The cultural references of Wayne’s World may date it a bit, but the nature and personality of its humor set it apart. There is a kind of naive benevolence and boundless joy which makes this movie so lovable.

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REVIEW: TRAPPED (2001)

CAST

William McNamara (Ringmaster)
Parker Stevenson (Stroker Ace)
Callum Keith Rennie (Flashforward)
Suki Kaiser (The Virgin Suicides)
Stefanie von Pfetten (Cracked)
Natassia Malthe (Elektra)
Katie Stuart (The 100)
Gabrielle Rose (Dark Angel)
Ian Tracey (Bates Motel)
Roger Cross (Arrow)
Martin Cummins (Poltergeist: The Legacy)
Jodelle Ferland (Kingdom Hospital)
Sarah Carter (Smallville)
Trapped Television Series

This movie provided a bit of entertainment, but was fairly predictable. I found it fascinating that every time a scene was shown from the ground level, you’d hear sirens and air horns from the rigs en-route. Seems to me that at a certain point, all the necessary equipment would be there, and you’d not have any more en-route. Also, the effects and explosions were ok – some appeared to have no rhyme or reason as to why an explosion occurred. For example, glass is broken in a window you can see thru. There is no fire behind the window, however suddenly the window shatters, and the room explodes. No ignition source was shown, and although spontaneous combustion is a possibility, I’ve only seen a similar situation with an already pre-existing flame. The smoke effects were nice, but if you really wanted to go for realism, the smoke shouldn’t be gray or white, it should be black and thick. Outside shots of the hotel showed black smoke, inside shots showed gray and white smoke. Outside shots of the hotel also showed smoke rising straight up, when in fact, the story claimed 50mph winds.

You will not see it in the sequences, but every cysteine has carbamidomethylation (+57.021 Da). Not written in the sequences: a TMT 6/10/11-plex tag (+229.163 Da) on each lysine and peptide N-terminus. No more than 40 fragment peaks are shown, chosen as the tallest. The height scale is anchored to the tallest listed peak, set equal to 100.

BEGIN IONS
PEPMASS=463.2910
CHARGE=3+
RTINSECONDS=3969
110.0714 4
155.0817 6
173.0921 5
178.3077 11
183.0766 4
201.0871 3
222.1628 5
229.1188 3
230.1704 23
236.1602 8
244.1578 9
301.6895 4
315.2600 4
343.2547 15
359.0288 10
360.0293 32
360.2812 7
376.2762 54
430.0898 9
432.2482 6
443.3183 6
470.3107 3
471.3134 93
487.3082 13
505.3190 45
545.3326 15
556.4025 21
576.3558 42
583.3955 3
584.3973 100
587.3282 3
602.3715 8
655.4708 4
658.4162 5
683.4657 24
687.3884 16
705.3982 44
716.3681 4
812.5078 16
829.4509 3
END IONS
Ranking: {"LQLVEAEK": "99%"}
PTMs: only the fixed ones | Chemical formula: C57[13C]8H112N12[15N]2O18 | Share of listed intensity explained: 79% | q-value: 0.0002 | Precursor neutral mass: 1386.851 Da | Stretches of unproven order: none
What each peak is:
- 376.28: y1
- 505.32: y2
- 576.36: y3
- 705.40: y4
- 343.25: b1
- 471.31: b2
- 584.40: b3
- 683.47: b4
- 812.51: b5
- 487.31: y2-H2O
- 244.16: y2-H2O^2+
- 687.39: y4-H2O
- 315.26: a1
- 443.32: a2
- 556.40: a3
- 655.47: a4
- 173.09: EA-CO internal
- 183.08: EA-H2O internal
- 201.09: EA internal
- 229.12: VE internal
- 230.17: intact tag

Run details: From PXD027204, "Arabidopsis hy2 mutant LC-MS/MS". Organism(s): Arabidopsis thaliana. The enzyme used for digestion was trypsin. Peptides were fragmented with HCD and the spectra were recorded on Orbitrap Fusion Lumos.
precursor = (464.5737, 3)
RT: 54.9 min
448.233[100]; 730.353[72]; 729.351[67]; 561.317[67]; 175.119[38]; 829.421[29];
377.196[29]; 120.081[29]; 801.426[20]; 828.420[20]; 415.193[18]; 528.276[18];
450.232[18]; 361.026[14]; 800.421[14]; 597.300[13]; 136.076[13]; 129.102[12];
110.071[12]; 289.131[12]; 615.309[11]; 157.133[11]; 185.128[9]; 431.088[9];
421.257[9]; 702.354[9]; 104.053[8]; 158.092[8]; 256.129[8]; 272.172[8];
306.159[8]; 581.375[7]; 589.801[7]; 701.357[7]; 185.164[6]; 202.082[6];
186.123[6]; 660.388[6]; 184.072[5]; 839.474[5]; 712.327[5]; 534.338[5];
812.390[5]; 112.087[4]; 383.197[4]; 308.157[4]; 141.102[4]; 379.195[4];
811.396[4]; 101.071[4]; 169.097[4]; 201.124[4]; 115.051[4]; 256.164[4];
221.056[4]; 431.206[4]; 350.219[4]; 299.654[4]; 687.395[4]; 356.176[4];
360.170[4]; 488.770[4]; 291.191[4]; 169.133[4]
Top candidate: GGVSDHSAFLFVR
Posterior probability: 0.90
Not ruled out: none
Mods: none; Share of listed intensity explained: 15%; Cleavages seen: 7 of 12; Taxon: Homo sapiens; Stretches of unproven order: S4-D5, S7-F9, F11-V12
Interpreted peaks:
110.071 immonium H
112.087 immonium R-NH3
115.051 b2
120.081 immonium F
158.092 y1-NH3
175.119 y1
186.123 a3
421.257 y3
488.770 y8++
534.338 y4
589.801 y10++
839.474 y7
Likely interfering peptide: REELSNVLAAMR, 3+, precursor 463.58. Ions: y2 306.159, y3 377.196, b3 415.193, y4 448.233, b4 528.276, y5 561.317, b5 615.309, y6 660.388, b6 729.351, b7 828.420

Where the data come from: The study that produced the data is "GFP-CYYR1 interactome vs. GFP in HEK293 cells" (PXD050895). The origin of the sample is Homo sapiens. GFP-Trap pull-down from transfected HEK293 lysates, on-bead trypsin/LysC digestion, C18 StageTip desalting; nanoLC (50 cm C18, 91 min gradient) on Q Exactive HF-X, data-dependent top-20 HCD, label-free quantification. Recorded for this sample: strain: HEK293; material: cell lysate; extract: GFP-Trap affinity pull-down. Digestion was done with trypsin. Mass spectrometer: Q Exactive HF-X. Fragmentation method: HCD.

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I also found it interesting that although you had a major incident at a high-rise hotel in Las Vegas, I didn’t see many, if any, police officers. Crowd control was non-existent, which allowed the reporters to trample thru the fireground, and somehow, ordinary citizens were allowed into the incident commander’s area, to hear everything that was going on. This was obviously done for dramatic effect, and would never happen in real life.A few notes about the firefighters as well. The main shots of the firefighters in action were showing them running around on stairs with a charged line. I do find it hard to believe that they took a single charged line up 30 floors… hoses just aren’t that long. If in fact they were using the standpipes to connect to, they would have a length of hose to connect up to the standpipe, and be bringing with them an uncharged line. Most of the firefighting it seemed was being done with CO2 extinguishers. Also, it seemed like most of the time, they were running past a free burning fire, stopping once in a while to spray a little water. For as much water that was supposively coming off the building onto the press reporter, I didn’t see any firefighting happening. Overall, the movie was ok… the effects were pretty, if not well placed, and the factual items of the firefighting were a little scarce on the details. I’d say watch it if nothing else is on.